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  • Malkiat Singh Duhra

Effect of New Reform Farm Laws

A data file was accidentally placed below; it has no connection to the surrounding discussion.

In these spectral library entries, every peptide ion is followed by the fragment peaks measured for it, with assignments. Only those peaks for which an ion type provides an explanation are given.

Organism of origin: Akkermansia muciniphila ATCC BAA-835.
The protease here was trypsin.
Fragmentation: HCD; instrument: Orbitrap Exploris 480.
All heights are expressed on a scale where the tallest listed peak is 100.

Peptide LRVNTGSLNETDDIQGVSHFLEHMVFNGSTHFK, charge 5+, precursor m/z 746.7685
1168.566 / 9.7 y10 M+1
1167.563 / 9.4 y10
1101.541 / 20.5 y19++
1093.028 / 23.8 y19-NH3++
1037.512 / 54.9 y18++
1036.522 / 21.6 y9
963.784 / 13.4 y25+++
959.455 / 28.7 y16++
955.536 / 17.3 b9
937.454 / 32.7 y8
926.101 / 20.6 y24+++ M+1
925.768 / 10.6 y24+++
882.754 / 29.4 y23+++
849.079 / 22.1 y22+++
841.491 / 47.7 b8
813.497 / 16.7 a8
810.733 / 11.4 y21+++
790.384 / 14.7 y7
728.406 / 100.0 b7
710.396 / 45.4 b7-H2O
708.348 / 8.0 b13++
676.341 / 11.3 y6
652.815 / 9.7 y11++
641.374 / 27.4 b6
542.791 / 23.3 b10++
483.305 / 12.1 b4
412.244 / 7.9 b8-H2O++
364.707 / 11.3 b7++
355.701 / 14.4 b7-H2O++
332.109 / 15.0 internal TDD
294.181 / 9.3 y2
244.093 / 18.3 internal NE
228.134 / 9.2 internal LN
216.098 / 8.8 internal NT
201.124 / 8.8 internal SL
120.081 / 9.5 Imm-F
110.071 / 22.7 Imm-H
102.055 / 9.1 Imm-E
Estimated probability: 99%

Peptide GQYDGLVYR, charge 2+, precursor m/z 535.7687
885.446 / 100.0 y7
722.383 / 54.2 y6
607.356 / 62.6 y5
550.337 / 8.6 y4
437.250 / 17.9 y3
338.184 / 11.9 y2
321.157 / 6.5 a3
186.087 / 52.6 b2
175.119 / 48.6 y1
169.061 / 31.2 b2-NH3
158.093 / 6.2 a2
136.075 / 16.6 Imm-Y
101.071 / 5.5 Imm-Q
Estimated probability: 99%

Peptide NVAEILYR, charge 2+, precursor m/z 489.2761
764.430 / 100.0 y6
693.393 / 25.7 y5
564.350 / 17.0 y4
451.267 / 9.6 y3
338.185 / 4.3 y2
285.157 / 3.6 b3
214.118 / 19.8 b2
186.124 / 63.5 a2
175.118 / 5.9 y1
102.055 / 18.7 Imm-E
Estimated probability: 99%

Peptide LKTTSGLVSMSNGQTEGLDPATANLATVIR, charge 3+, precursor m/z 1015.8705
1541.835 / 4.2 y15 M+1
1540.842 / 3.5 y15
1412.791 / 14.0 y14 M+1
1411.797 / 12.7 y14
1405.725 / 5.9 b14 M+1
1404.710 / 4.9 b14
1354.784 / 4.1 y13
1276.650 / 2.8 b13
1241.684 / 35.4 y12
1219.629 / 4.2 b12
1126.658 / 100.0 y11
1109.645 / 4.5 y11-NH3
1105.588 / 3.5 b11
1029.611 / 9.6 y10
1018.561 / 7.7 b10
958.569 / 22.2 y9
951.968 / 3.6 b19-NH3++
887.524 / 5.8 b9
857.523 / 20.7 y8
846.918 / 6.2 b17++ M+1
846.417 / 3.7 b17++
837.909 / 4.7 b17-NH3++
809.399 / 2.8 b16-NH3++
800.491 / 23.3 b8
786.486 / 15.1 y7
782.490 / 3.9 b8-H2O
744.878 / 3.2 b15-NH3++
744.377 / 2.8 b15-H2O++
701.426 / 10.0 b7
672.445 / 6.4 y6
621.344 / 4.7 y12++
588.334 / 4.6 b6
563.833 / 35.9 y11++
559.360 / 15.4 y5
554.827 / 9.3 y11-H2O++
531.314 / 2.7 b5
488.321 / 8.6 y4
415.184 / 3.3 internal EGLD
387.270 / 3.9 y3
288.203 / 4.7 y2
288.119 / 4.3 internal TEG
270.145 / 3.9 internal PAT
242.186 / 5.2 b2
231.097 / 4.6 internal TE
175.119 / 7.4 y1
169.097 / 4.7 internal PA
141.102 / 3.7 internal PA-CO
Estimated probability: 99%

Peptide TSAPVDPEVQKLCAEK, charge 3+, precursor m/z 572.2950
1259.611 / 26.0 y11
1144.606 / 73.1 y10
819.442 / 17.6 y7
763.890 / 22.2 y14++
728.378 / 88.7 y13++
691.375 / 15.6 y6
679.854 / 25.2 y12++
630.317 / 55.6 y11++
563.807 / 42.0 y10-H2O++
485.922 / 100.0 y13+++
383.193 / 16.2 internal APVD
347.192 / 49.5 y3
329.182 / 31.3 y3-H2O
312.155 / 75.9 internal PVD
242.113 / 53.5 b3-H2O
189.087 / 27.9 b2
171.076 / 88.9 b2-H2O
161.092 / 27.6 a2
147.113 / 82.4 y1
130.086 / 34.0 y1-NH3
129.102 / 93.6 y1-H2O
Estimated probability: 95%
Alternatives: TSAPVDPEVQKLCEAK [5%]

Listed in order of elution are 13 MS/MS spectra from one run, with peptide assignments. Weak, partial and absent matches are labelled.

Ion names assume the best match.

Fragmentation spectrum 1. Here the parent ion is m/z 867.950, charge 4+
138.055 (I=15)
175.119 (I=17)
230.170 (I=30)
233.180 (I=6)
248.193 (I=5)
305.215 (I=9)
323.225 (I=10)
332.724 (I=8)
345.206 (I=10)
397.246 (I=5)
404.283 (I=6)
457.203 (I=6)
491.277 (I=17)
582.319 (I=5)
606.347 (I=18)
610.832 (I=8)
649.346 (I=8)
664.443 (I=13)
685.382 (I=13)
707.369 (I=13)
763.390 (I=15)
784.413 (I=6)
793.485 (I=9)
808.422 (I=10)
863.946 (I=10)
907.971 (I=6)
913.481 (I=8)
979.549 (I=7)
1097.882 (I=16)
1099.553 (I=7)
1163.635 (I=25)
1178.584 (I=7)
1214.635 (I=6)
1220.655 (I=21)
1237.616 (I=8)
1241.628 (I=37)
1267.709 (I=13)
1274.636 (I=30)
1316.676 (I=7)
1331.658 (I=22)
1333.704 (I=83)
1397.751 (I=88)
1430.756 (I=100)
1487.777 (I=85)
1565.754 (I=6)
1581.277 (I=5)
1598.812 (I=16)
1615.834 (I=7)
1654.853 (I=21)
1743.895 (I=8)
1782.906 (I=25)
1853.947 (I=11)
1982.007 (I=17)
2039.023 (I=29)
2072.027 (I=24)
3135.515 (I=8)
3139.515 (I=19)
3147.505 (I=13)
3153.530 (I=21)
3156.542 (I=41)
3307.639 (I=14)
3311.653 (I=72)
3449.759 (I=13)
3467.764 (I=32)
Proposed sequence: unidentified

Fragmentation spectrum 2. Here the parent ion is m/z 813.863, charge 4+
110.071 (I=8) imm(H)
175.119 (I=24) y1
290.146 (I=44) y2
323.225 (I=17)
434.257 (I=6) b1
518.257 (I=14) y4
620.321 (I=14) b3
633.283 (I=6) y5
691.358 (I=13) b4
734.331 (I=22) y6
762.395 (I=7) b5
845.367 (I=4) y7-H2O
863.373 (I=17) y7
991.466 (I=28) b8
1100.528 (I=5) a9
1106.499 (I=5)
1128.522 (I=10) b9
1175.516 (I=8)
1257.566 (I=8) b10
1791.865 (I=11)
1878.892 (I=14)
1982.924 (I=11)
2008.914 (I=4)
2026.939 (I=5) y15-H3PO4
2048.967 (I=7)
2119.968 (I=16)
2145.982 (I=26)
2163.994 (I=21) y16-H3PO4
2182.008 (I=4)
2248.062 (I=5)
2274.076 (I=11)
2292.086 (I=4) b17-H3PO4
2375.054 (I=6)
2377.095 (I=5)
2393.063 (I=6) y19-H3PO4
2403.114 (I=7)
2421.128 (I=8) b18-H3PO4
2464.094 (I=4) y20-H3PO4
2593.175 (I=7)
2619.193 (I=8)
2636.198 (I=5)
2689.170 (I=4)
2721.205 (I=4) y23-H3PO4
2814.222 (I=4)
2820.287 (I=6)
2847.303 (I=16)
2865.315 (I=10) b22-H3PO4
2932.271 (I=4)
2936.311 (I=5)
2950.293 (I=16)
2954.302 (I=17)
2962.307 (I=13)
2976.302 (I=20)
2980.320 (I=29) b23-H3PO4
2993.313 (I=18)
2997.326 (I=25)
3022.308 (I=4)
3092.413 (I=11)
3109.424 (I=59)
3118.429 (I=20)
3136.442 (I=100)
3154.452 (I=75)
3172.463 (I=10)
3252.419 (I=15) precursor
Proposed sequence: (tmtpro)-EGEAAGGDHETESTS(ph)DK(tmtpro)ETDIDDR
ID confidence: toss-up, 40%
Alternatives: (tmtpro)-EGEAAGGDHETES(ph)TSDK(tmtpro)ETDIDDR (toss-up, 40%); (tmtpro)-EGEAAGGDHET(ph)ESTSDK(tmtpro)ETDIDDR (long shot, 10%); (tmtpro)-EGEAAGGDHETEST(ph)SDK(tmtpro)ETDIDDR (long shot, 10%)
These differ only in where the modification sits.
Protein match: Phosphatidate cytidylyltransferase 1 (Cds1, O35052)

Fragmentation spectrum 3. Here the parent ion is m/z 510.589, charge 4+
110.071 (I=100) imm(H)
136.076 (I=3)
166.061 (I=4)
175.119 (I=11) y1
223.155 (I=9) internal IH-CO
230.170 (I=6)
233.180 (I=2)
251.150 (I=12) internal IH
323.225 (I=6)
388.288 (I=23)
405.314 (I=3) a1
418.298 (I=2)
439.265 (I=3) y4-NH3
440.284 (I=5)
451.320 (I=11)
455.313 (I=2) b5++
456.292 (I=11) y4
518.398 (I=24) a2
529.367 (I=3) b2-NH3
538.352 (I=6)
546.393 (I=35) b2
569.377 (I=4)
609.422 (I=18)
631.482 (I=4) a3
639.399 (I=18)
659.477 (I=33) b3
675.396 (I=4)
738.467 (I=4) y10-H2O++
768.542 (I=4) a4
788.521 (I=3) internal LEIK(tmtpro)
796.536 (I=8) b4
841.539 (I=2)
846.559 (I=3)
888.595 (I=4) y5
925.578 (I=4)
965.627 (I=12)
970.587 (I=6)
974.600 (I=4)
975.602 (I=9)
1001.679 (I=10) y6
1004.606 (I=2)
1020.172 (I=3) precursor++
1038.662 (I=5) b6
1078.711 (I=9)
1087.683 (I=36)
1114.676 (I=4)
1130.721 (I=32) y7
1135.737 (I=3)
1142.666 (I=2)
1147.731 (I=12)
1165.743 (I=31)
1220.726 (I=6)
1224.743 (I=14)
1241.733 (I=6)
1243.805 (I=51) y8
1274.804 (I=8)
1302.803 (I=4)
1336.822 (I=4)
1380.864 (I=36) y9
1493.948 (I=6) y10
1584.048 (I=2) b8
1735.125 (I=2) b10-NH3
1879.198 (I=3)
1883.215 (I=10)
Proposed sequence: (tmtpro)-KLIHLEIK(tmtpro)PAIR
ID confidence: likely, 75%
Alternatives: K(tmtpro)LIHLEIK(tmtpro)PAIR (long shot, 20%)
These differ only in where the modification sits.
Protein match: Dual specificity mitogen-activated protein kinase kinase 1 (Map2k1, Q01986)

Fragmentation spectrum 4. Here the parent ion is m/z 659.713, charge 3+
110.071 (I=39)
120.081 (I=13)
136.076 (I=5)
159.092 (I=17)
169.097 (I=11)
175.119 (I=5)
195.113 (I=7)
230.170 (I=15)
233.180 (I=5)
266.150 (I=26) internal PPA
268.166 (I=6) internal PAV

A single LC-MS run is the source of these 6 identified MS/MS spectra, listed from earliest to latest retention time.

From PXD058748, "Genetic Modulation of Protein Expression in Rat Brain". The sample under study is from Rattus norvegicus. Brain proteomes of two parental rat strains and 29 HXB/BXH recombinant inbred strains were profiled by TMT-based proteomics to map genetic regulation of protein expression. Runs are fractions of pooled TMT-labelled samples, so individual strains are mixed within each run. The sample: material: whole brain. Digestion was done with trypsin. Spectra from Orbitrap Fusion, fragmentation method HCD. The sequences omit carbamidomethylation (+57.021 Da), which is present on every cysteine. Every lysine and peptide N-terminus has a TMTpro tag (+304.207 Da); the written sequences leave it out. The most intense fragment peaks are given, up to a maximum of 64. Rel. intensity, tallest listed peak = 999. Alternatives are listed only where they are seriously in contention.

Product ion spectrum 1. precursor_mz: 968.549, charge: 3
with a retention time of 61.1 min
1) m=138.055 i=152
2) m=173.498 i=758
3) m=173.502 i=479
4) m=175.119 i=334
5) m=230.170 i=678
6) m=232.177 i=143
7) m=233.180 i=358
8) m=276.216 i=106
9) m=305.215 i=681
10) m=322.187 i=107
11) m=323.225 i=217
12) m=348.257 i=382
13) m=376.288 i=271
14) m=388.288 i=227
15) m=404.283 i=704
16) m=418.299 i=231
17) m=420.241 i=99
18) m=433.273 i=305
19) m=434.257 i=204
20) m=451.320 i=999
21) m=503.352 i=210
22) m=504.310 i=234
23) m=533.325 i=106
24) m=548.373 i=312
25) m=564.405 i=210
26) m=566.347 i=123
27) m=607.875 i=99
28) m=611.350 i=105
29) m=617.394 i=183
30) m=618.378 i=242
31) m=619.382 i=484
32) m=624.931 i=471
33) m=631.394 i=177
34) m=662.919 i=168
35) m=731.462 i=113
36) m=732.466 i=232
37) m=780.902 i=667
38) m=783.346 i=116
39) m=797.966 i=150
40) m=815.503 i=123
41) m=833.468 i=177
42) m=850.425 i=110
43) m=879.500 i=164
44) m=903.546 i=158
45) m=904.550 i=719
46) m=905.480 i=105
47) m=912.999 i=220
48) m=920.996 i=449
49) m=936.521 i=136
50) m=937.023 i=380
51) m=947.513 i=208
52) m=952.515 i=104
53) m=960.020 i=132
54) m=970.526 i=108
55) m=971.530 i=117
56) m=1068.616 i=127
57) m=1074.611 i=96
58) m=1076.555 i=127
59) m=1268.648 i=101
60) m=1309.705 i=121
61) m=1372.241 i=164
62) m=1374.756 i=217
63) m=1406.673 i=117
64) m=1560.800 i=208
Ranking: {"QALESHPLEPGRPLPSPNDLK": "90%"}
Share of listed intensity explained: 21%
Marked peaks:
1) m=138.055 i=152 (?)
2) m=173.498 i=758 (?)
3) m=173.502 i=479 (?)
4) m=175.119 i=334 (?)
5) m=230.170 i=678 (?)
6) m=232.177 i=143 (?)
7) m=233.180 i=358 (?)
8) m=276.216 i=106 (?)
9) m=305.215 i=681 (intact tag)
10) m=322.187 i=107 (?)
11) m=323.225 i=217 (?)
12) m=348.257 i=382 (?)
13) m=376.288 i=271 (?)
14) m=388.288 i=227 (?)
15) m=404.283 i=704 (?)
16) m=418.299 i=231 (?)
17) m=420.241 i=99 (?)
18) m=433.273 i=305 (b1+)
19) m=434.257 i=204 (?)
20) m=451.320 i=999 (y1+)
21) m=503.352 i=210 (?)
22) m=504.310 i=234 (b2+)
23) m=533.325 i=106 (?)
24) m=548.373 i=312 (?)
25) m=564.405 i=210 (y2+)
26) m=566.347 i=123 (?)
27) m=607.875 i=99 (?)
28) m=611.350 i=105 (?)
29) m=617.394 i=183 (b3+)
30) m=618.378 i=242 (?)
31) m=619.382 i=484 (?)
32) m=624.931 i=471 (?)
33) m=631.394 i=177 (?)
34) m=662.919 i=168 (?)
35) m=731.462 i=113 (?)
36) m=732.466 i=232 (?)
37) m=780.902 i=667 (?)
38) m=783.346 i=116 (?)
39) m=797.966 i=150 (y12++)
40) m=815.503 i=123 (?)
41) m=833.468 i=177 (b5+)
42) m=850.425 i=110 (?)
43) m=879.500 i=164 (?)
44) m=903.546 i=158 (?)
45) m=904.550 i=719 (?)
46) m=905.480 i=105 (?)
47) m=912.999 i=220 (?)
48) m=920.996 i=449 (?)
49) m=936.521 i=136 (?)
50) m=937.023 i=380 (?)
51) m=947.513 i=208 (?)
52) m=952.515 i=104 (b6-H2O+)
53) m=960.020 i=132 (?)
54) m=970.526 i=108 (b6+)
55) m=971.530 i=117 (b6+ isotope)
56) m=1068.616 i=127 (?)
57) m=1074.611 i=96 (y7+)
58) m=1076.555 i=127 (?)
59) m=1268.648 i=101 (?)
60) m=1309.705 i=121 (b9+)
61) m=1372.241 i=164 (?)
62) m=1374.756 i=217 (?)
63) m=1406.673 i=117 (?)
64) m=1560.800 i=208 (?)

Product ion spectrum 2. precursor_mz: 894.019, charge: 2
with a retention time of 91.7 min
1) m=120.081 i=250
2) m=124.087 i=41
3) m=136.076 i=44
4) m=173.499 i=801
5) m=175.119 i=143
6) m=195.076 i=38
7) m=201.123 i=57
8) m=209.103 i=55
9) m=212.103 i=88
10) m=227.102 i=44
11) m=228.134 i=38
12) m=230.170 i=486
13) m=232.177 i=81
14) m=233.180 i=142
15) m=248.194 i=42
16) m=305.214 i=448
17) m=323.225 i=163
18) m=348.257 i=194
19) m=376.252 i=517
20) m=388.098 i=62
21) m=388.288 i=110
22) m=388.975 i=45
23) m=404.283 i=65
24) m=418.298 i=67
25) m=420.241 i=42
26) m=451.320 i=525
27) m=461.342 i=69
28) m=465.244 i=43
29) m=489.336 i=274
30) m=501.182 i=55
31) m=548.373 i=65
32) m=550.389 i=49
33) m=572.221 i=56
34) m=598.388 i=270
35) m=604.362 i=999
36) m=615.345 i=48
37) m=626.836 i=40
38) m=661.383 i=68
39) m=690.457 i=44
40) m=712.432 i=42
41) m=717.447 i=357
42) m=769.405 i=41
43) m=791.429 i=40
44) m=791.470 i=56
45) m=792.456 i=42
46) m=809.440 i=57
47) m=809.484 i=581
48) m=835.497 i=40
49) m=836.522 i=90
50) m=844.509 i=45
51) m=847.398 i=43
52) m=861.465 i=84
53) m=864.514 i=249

The basic goal of the implementation of new reform farm laws in India is to eliminate one third of farm families, replacing crores of self-sustaining small and medium sized family farms with fewer much larger farms (organized by corporates), producing the same amount of food more efficiently while the displaced farmers will have to go to work at factories. But India is facing a serious problem of unemployment, so displaced farmers perhaps may not get jobs. This phenomenon happened in the United States of America and many European countries, but they managed to give employment to the displaced farmers. Sustainable agriculture, which uses methods that protect the environment, public health, human communities and animal welfare is the best option of farming. Small farmers can use cultural, physical, mechanical and biological control methods easily where as in the case of large farms, mostly chemicals are preferred. It is important to buy sustainably produced food but food grown and raised sustainably is more expensive. The government incentives and support make these foods more affordable. In India during the 1960’s, high yielding crop varieties were developed and a lot of pesticides, fungicides, and weedicides were used to get maximum yields of crops to cope with the growing population. The Green Revolution resulted in India becoming self sufficient and exporting food. But our soil, water and food got polluted with chemicals, water level went down significantly and damaged and imbalanced the ecosystem. Now it is essential to adopt sustainable agriculture to solve the aforementioned problems.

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